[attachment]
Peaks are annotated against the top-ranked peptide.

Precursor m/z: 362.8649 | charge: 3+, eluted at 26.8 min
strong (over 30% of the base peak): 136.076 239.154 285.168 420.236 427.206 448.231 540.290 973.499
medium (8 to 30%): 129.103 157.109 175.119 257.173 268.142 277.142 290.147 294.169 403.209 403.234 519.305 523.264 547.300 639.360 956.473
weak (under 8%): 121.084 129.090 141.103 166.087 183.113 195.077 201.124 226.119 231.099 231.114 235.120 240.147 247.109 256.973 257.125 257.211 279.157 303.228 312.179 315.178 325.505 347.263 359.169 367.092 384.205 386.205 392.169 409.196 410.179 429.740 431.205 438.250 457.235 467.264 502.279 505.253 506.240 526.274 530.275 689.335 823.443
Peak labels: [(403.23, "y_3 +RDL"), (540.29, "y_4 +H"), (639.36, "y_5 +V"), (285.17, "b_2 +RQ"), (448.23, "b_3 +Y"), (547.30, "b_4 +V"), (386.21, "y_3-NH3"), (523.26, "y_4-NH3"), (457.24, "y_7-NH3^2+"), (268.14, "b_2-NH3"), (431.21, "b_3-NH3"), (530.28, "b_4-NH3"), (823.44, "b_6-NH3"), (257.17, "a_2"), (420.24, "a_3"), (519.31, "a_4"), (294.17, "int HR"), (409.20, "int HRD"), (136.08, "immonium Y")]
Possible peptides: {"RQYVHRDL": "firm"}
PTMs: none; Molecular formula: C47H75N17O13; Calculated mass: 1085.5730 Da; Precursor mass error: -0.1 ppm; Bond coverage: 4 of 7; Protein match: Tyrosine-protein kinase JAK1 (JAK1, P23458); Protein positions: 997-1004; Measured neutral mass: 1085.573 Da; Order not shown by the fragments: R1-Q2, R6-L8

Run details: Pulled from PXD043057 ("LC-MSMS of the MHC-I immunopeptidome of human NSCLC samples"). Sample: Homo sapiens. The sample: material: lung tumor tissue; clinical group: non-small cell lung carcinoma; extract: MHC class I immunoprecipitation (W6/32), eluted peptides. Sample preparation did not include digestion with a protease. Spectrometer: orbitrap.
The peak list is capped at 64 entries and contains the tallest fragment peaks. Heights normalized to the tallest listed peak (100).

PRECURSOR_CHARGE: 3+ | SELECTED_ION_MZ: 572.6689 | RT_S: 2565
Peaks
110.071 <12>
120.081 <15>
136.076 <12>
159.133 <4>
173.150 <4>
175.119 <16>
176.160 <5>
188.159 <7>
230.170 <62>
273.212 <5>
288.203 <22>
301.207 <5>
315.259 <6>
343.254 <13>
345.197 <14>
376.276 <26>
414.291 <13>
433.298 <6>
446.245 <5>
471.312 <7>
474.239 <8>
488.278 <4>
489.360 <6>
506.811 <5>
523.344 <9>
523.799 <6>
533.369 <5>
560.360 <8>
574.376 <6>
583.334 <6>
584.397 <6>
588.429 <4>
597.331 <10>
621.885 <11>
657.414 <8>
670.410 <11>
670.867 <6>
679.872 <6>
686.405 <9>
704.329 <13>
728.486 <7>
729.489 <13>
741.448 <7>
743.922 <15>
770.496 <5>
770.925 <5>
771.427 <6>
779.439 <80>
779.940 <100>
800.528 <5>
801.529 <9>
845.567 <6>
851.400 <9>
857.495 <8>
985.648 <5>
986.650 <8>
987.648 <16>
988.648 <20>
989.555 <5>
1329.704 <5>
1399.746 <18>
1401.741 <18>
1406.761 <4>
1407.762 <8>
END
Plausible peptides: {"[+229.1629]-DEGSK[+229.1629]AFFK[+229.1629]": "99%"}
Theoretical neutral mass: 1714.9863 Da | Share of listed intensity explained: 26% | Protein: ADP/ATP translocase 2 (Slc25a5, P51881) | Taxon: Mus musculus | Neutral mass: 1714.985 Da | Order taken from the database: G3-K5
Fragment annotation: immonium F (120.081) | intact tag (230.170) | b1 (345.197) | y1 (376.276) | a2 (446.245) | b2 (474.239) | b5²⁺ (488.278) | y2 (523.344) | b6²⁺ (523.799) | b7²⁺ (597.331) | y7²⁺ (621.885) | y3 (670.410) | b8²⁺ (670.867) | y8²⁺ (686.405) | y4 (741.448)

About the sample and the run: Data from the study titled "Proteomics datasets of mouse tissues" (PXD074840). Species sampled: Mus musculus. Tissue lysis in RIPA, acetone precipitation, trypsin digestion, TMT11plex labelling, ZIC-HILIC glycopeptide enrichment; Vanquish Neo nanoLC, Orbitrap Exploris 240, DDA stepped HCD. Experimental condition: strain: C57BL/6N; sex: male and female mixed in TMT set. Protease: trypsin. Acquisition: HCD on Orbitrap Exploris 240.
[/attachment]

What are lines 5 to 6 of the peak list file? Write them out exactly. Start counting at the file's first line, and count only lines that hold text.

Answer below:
weak (under 8%): 121.084 129.090 141.103 166.087 183.113 195.077 201.124 226.119 231.099 231.114 235.120 240.147 247.109 256.973 257.125 257.211 279.157 303.228 312.179 315.178 325.505 347.263 359.169 367.092 384.205 386.205 392.169 409.196 410.179 429.740 431.205 438.250 457.235 467.264 502.279 505.253 506.240 526.274 530.275 689.335 823.443
Peak labels: [(403.23, "y_3 +RDL"), (540.29, "y_4 +H"), (639.36, "y_5 +V"), (285.17, "b_2 +RQ"), (448.23, "b_3 +Y"), (547.30, "b_4 +V"), (386.21, "y_3-NH3"), (523.26, "y_4-NH3"), (457.24, "y_7-NH3^2+"), (268.14, "b_2-NH3"), (431.21, "b_3-NH3"), (530.28, "b_4-NH3"), (823.44, "b_6-NH3"), (257.17, "a_2"), (420.24, "a_3"), (519.31, "a_4"), (294.17, "int HR"), (409.20, "int HRD"), (136.08, "immonium Y")]